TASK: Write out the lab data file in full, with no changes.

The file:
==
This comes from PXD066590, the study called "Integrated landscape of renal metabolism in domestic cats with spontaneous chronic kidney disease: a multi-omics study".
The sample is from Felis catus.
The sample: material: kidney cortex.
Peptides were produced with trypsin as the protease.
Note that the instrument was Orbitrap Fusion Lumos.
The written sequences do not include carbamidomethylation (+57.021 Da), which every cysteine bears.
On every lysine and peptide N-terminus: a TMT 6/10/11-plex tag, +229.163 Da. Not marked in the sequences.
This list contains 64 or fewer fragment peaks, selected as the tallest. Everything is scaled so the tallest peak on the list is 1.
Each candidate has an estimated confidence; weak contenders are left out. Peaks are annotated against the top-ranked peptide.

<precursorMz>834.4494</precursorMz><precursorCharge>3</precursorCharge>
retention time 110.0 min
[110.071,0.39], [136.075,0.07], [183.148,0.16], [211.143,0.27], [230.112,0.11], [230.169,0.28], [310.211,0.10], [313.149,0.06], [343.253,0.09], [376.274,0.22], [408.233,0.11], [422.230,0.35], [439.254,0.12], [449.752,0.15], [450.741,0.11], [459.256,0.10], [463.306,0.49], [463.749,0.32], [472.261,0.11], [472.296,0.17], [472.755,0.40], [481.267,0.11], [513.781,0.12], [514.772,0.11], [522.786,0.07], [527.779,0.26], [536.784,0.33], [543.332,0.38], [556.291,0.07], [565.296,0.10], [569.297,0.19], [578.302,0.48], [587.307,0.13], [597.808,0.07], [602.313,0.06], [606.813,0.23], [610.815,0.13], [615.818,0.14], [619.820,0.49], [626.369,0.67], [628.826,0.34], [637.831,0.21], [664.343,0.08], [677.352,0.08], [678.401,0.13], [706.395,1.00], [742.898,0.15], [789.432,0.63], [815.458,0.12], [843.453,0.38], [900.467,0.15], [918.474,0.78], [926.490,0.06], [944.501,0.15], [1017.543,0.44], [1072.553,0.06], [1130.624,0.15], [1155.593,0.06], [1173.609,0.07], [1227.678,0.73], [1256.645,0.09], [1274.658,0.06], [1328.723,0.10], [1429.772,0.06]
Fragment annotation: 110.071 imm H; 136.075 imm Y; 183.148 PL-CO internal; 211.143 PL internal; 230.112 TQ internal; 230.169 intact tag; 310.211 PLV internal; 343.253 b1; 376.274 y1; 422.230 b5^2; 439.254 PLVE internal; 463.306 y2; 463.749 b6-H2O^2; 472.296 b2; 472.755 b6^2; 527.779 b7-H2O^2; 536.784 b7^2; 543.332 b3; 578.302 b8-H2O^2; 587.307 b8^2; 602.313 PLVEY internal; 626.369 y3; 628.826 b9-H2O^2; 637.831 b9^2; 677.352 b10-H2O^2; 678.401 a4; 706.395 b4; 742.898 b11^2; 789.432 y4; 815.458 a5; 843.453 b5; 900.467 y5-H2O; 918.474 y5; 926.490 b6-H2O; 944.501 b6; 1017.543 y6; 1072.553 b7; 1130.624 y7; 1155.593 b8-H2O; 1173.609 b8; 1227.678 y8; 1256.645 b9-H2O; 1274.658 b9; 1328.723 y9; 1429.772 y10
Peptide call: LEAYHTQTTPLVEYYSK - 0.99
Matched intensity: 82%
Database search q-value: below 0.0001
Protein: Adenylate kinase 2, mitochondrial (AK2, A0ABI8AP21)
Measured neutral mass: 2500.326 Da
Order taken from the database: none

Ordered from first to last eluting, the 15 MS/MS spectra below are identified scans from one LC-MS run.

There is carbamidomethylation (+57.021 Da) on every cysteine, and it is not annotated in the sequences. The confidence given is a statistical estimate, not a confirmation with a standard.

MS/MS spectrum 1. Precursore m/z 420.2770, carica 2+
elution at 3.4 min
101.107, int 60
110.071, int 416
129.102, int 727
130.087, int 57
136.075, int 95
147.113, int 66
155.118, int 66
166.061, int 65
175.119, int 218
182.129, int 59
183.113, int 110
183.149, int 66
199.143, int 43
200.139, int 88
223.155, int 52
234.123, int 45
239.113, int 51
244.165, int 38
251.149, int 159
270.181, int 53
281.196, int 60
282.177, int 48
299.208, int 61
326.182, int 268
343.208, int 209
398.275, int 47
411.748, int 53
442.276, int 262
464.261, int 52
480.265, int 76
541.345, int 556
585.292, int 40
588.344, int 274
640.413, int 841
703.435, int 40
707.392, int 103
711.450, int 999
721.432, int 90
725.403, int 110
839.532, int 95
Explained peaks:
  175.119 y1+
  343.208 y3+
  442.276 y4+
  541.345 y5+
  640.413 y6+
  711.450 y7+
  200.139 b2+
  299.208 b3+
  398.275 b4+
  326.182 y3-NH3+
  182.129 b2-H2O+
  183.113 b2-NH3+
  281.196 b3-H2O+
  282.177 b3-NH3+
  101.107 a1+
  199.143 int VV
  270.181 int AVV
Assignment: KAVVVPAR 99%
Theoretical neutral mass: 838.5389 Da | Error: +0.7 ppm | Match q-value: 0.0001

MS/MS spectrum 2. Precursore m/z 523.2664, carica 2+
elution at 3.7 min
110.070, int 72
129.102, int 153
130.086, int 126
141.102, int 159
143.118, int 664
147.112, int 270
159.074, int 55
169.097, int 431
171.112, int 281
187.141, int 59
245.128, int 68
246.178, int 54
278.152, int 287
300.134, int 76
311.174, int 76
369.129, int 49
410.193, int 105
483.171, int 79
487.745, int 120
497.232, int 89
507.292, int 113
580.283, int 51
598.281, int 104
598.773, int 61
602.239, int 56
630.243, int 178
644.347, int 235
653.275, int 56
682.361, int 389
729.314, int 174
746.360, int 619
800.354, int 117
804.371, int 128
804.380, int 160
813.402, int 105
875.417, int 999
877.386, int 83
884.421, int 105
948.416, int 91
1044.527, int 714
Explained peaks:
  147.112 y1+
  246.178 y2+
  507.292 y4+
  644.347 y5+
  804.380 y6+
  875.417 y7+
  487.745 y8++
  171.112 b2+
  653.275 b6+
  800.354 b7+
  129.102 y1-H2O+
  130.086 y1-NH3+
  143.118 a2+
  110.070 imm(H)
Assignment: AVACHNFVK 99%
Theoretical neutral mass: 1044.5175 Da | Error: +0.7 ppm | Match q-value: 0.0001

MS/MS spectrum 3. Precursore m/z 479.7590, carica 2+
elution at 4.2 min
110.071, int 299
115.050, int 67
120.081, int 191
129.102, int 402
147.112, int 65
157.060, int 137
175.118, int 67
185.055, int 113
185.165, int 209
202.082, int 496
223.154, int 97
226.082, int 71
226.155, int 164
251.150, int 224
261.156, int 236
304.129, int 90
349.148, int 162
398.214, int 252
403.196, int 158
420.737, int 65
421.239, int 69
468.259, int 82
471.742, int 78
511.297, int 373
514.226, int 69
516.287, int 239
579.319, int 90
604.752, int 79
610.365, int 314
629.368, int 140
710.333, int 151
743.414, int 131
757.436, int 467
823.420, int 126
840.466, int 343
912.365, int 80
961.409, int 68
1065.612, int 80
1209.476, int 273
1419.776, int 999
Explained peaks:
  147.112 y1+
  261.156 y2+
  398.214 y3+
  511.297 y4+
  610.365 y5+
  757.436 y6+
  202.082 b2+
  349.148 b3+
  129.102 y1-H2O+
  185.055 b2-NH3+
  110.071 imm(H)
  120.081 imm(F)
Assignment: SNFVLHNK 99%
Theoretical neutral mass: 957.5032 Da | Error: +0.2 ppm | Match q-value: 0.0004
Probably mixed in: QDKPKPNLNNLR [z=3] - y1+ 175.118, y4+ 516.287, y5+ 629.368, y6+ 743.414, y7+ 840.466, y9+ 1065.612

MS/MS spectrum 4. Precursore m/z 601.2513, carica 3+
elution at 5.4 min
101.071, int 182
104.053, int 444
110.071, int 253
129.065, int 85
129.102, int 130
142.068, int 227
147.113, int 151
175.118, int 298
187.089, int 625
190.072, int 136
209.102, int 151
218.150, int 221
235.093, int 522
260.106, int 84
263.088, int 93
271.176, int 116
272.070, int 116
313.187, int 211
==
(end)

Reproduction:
This comes from PXD066590, the study called "Integrated landscape of renal metabolism in domestic cats with spontaneous chronic kidney disease: a multi-omics study".
The sample is from Felis catus.
The sample: material: kidney cortex.
Peptides were produced with trypsin as the protease.
Note that the instrument was Orbitrap Fusion Lumos.
The written sequences do not include carbamidomethylation (+57.021 Da), which every cysteine bears.
On every lysine and peptide N-terminus: a TMT 6/10/11-plex tag, +229.163 Da. Not marked in the sequences.
This list contains 64 or fewer fragment peaks, selected as the tallest. Everything is scaled so the tallest peak on the list is 1.
Each candidate has an estimated confidence; weak contenders are left out. Peaks are annotated against the top-ranked peptide.

<precursorMz>834.4494</precursorMz><precursorCharge>3</precursorCharge>
retention time 110.0 min
[110.071,0.39], [136.075,0.07], [183.148,0.16], [211.143,0.27], [230.112,0.11], [230.169,0.28], [310.211,0.10], [313.149,0.06], [343.253,0.09], [376.274,0.22], [408.233,0.11], [422.230,0.35], [439.254,0.12], [449.752,0.15], [450.741,0.11], [459.256,0.10], [463.306,0.49], [463.749,0.32], [472.261,0.11], [472.296,0.17], [472.755,0.40], [481.267,0.11], [513.781,0.12], [514.772,0.11], [522.786,0.07], [527.779,0.26], [536.784,0.33], [543.332,0.38], [556.291,0.07], [565.296,0.10], [569.297,0.19], [578.302,0.48], [587.307,0.13], [597.808,0.07], [602.313,0.06], [606.813,0.23], [610.815,0.13], [615.818,0.14], [619.820,0.49], [626.369,0.67], [628.826,0.34], [637.831,0.21], [664.343,0.08], [677.352,0.08], [678.401,0.13], [706.395,1.00], [742.898,0.15], [789.432,0.63], [815.458,0.12], [843.453,0.38], [900.467,0.15], [918.474,0.78], [926.490,0.06], [944.501,0.15], [1017.543,0.44], [1072.553,0.06], [1130.624,0.15], [1155.593,0.06], [1173.609,0.07], [1227.678,0.73], [1256.645,0.09], [1274.658,0.06], [1328.723,0.10], [1429.772,0.06]
Fragment annotation: 110.071 imm H; 136.075 imm Y; 183.148 PL-CO internal; 211.143 PL internal; 230.112 TQ internal; 230.169 intact tag; 310.211 PLV internal; 343.253 b1; 376.274 y1; 422.230 b5^2; 439.254 PLVE internal; 463.306 y2; 463.749 b6-H2O^2; 472.296 b2; 472.755 b6^2; 527.779 b7-H2O^2; 536.784 b7^2; 543.332 b3; 578.302 b8-H2O^2; 587.307 b8^2; 602.313 PLVEY internal; 626.369 y3; 628.826 b9-H2O^2; 637.831 b9^2; 677.352 b10-H2O^2; 678.401 a4; 706.395 b4; 742.898 b11^2; 789.432 y4; 815.458 a5; 843.453 b5; 900.467 y5-H2O; 918.474 y5; 926.490 b6-H2O; 944.501 b6; 1017.543 y6; 1072.553 b7; 1130.624 y7; 1155.593 b8-H2O; 1173.609 b8; 1227.678 y8; 1256.645 b9-H2O; 1274.658 b9; 1328.723 y9; 1429.772 y10
Peptide call: LEAYHTQTTPLVEYYSK - 0.99
Matched intensity: 82%
Database search q-value: below 0.0001
Protein: Adenylate kinase 2, mitochondrial (AK2, A0ABI8AP21)
Measured neutral mass: 2500.326 Da
Order taken from the database: none

Ordered from first to last eluting, the 15 MS/MS spectra below are identified scans from one LC-MS run.

There is carbamidomethylation (+57.021 Da) on every cysteine, and it is not annotated in the sequences. The confidence given is a statistical estimate, not a confirmation with a standard.

MS/MS spectrum 1. Precursore m/z 420.2770, carica 2+
elution at 3.4 min
101.107, int 60
110.071, int 416
129.102, int 727
130.087, int 57
136.075, int 95
147.113, int 66
155.118, int 66
166.061, int 65
175.119, int 218
182.129, int 59
183.113, int 110
183.149, int 66
199.143, int 43
200.139, int 88
223.155, int 52
234.123, int 45
239.113, int 51
244.165, int 38
251.149, int 159
270.181, int 53
281.196, int 60
282.177, int 48
299.208, int 61
326.182, int 268
343.208, int 209
398.275, int 47
411.748, int 53
442.276, int 262
464.261, int 52
480.265, int 76
541.345, int 556
585.292, int 40
588.344, int 274
640.413, int 841
703.435, int 40
707.392, int 103
711.450, int 999
721.432, int 90
725.403, int 110
839.532, int 95
Explained peaks:
  175.119 y1+
  343.208 y3+
  442.276 y4+
  541.345 y5+
  640.413 y6+
  711.450 y7+
  200.139 b2+
  299.208 b3+
  398.275 b4+
  326.182 y3-NH3+
  182.129 b2-H2O+
  183.113 b2-NH3+
  281.196 b3-H2O+
  282.177 b3-NH3+
  101.107 a1+
  199.143 int VV
  270.181 int AVV
Assignment: KAVVVPAR 99%
Theoretical neutral mass: 838.5389 Da | Error: +0.7 ppm | Match q-value: 0.0001

MS/MS spectrum 2. Precursore m/z 523.2664, carica 2+
elution at 3.7 min
110.070, int 72
129.102, int 153
130.086, int 126
141.102, int 159
143.118, int 664
147.112, int 270
159.074, int 55
169.097, int 431
171.112, int 281
187.141, int 59
245.128, int 68
246.178, int 54
278.152, int 287
300.134, int 76
311.174, int 76
369.129, int 49
410.193, int 105
483.171, int 79
487.745, int 120
497.232, int 89
507.292, int 113
580.283, int 51
598.281, int 104
598.773, int 61
602.239, int 56
630.243, int 178
644.347, int 235
653.275, int 56
682.361, int 389
729.314, int 174
746.360, int 619
800.354, int 117
804.371, int 128
804.380, int 160
813.402, int 105
875.417, int 999
877.386, int 83
884.421, int 105
948.416, int 91
1044.527, int 714
Explained peaks:
  147.112 y1+
  246.178 y2+
  507.292 y4+
  644.347 y5+
  804.380 y6+
  875.417 y7+
  487.745 y8++
  171.112 b2+
  653.275 b6+
  800.354 b7+
  129.102 y1-H2O+
  130.086 y1-NH3+
  143.118 a2+
  110.070 imm(H)
Assignment: AVACHNFVK 99%
Theoretical neutral mass: 1044.5175 Da | Error: +0.7 ppm | Match q-value: 0.0001

MS/MS spectrum 3. Precursore m/z 479.7590, carica 2+
elution at 4.2 min
110.071, int 299
115.050, int 67
120.081, int 191
129.102, int 402
147.112, int 65
157.060, int 137
175.118, int 67
185.055, int 113
185.165, int 209
202.082, int 496
223.154, int 97
226.082, int 71
226.155, int 164
251.150, int 224
261.156, int 236
304.129, int 90
349.148, int 162
398.214, int 252
403.196, int 158
420.737, int 65
421.239, int 69
468.259, int 82
471.742, int 78
511.297, int 373
514.226, int 69
516.287, int 239
579.319, int 90
604.752, int 79
610.365, int 314
629.368, int 140
710.333, int 151
743.414, int 131
757.436, int 467
823.420, int 126
840.466, int 343
912.365, int 80
961.409, int 68
1065.612, int 80
1209.476, int 273
1419.776, int 999
Explained peaks:
  147.112 y1+
  261.156 y2+
  398.214 y3+
  511.297 y4+
  610.365 y5+
  757.436 y6+
  202.082 b2+
  349.148 b3+
  129.102 y1-H2O+
  185.055 b2-NH3+
  110.071 imm(H)
  120.081 imm(F)
Assignment: SNFVLHNK 99%
Theoretical neutral mass: 957.5032 Da | Error: +0.2 ppm | Match q-value: 0.0004
Probably mixed in: QDKPKPNLNNLR [z=3] - y1+ 175.118, y4+ 516.287, y5+ 629.368, y6+ 743.414, y7+ 840.466, y9+ 1065.612

MS/MS spectrum 4. Precursore m/z 601.2513, carica 3+
elution at 5.4 min
101.071, int 182
104.053, int 444
110.071, int 253
129.065, int 85
129.102, int 130
142.068, int 227
147.113, int 151
175.118, int 298
187.089, int 625
190.072, int 136
209.102, int 151
218.150, int 221
235.093, int 522
260.106, int 84
263.088, int 93
271.176, int 116
272.070, int 116
313.187, int 211